Study 3 extended Study 1 and 2 in several ways. First, it utilised a facet-based or specific component measure of psychological contract breach as opposed to a global perception measure. Participants were instructed to provide specific breach ratings across a wide-range of transactional and relational organisational obligations. Second, a new measure was designed to capture the qualitative results of Study 2. This construct is herein termed "workplace familism" which consists of beliefs and behaviours of employees toward their organisation and supervisor. It reflects the extent to which employees consider their organisation and supervisor as a parental figure and treat them in ways similar to a family. It also suggests how employees believe their organisations and supervisors treat them. That is, whether their organisation or supervisor engages in a sustained display of parental concern and support for their well-being. In Study 3, 267 full-time employees enrolled in a part-time MBA program were surveyed to test the direct effect of workplace familism and its moderating role in the relationship between psychological contract breach and civic virtue behaviour and in-role performance. Results suggest that breach of relational obligations was negatively related to civic virtue behaviour. Evidence for the main effects of workplace supervisor familism and workplace organisational familism on civic virtue behaviour was also found. This suggests that workplace familism is vital in facilitating civic virtue behaviours. A caring organisation and supervisor motivates employees to engage in discretionary behaviours which favour the organisation. Further analysis revealed that both types of workplace familism moderated the relationship between breach of relational obligations and civic virtue behaviours. Because contractual transgressions occurred in a family-oriented context, it may be interpreted as a form of betrayal. This suggests that contract breach is a failure to live up to the personal expectations of workplace familism that govern the relationship.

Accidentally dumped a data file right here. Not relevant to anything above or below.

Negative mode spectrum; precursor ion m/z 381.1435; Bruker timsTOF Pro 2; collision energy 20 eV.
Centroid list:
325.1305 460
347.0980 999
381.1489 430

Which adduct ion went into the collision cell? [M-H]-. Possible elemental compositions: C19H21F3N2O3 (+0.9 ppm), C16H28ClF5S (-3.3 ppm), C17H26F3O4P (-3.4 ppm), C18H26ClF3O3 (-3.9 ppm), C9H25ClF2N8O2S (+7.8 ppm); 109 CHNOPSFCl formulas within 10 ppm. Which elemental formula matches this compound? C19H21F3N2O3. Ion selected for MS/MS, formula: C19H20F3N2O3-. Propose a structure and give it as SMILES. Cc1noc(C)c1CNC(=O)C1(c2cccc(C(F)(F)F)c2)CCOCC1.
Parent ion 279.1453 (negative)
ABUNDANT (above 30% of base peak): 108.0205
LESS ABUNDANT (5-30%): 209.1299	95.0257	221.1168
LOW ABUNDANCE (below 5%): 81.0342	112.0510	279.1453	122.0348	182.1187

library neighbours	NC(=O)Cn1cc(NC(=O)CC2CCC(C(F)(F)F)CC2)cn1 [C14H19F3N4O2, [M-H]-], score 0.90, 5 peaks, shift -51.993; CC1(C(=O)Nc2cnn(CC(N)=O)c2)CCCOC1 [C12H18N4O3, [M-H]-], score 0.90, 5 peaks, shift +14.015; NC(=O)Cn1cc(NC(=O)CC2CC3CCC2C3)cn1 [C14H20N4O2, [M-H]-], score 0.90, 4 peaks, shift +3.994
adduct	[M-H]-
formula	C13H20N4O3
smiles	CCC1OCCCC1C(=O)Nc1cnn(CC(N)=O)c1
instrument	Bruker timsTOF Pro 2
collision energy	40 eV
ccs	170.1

Study 4 replicated and extended the findings of Study 3 using a sample of 162 full-time employees and their direct supervisors from small-sized pharmaceutical organisations. In contrast to Study 3, this study collected supervisor ratings of civic virtue and helping behaviour, and self-ratings of anti-role behaviour. Results suggest that breach of relational obligations was negatively related to supervisor-rated civic virtue behaviour and helping behaviour, and positively related to self-reported anti-role behaviour. Workplace supervisor familism and workplace organisational familism were positively related to supervisor-rated civic virtue behaviour and negatively associated with anti-role behaviour. Furthermore, in support of the social support framework, workplace supervisor familism has the capability to buffer the negative effects of breach of relationship obligations on supervisor-rated civic virtue behaviour and helping behaviour.